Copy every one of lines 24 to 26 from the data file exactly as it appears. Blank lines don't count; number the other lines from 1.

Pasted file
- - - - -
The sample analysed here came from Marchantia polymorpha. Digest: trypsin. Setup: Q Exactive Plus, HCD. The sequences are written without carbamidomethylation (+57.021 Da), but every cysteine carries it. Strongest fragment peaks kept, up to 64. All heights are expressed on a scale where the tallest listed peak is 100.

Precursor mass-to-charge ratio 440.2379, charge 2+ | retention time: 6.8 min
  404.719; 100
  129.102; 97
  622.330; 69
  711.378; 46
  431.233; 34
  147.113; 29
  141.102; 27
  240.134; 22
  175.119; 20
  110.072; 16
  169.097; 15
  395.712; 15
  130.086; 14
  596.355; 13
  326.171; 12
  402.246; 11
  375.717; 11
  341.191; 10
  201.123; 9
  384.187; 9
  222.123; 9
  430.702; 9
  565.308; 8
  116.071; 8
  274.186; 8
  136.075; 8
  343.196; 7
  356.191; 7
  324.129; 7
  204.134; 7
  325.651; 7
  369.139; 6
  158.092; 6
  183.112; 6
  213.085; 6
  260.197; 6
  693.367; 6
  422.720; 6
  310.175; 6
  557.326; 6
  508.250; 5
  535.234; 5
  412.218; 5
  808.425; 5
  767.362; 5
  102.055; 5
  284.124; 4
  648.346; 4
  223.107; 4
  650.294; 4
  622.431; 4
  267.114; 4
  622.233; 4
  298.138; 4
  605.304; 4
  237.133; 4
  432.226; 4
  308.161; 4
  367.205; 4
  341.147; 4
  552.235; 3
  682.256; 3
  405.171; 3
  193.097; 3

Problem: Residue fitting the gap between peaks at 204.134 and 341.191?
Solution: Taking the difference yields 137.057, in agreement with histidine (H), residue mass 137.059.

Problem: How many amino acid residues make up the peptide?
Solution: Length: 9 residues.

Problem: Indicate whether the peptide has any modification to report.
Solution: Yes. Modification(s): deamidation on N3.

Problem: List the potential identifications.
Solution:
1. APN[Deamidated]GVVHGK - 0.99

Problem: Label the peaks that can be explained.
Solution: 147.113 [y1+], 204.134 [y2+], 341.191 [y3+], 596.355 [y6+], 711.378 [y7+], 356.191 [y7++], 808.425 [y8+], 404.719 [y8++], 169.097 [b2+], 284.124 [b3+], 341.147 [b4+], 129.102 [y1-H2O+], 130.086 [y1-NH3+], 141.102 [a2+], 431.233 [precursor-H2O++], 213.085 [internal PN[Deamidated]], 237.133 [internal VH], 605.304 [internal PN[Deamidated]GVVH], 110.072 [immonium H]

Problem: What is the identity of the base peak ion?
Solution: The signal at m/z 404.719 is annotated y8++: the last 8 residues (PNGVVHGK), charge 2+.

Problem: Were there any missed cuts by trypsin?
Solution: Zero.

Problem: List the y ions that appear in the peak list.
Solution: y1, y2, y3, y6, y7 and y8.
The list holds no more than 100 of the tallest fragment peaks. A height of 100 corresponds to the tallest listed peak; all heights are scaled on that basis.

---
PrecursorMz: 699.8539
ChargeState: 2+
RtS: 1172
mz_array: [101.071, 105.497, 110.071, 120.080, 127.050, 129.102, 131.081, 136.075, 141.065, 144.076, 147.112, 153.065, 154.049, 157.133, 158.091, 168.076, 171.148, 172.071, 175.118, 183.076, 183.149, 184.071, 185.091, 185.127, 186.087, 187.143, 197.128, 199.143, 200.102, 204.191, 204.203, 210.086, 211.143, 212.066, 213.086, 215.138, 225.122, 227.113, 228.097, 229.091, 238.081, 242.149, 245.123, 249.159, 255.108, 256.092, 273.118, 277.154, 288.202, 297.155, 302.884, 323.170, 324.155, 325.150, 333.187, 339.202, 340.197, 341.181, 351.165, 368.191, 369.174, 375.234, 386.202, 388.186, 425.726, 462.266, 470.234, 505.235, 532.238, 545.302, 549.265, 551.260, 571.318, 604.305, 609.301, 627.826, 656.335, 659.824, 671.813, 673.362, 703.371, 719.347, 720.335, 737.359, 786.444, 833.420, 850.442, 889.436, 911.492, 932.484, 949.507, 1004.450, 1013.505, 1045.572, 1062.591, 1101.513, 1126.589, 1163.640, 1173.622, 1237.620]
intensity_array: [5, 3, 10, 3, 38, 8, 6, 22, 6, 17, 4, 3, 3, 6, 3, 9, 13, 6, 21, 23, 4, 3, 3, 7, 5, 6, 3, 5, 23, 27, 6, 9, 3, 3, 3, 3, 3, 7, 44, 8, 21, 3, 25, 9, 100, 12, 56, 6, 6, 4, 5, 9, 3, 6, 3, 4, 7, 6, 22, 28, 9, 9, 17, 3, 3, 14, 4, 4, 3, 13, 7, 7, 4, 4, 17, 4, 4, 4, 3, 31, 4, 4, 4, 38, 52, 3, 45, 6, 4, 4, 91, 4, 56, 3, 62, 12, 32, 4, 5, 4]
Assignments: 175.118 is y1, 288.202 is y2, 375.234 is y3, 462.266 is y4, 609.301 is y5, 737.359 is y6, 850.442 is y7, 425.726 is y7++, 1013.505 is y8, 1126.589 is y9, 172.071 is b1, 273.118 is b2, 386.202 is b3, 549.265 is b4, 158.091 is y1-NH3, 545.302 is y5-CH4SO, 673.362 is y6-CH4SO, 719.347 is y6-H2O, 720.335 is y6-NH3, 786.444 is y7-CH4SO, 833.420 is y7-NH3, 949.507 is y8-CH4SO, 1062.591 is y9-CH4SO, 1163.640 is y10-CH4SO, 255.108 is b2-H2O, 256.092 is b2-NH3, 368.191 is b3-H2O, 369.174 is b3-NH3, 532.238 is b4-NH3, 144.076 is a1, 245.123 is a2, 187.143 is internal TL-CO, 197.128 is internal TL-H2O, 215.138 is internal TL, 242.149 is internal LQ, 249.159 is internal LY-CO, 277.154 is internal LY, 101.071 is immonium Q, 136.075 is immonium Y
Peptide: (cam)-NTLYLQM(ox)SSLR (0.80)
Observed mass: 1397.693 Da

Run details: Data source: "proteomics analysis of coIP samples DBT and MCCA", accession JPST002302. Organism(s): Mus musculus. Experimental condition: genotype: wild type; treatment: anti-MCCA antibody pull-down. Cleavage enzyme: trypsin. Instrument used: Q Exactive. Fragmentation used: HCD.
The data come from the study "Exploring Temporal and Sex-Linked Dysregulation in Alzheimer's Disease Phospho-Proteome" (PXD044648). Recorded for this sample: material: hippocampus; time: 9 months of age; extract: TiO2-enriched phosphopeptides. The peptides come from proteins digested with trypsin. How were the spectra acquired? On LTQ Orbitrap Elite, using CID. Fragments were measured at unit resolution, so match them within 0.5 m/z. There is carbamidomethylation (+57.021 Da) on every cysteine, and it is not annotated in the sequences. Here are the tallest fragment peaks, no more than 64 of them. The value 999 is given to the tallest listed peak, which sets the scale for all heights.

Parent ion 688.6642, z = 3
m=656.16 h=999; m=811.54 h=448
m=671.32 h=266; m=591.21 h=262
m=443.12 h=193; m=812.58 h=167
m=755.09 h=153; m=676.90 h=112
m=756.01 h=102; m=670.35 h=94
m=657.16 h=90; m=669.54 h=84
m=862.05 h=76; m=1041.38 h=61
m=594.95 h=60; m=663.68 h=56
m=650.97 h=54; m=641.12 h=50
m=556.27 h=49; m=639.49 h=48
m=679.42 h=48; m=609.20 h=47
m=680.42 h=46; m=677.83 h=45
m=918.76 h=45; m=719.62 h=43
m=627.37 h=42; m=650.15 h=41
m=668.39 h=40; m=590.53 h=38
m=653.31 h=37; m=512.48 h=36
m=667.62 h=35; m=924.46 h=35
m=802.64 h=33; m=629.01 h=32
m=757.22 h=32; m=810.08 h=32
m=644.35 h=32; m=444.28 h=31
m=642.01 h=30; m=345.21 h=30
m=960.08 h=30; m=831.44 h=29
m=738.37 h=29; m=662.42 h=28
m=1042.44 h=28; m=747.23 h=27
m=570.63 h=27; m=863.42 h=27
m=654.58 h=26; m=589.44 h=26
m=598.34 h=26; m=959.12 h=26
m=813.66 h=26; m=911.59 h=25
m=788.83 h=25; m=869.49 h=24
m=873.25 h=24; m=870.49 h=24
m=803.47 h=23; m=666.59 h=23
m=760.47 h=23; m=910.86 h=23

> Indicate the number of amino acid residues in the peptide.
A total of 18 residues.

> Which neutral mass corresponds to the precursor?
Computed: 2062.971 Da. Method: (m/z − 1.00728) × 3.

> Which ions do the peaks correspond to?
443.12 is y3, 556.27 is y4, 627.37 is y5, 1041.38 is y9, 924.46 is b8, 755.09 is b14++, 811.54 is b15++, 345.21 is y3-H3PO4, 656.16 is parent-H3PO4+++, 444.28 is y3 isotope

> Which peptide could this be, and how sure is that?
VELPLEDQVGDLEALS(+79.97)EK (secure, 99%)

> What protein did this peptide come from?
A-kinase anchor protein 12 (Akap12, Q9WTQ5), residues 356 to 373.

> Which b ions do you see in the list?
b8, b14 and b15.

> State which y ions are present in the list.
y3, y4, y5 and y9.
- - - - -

  430.702; 9
  565.308; 8
  116.071; 8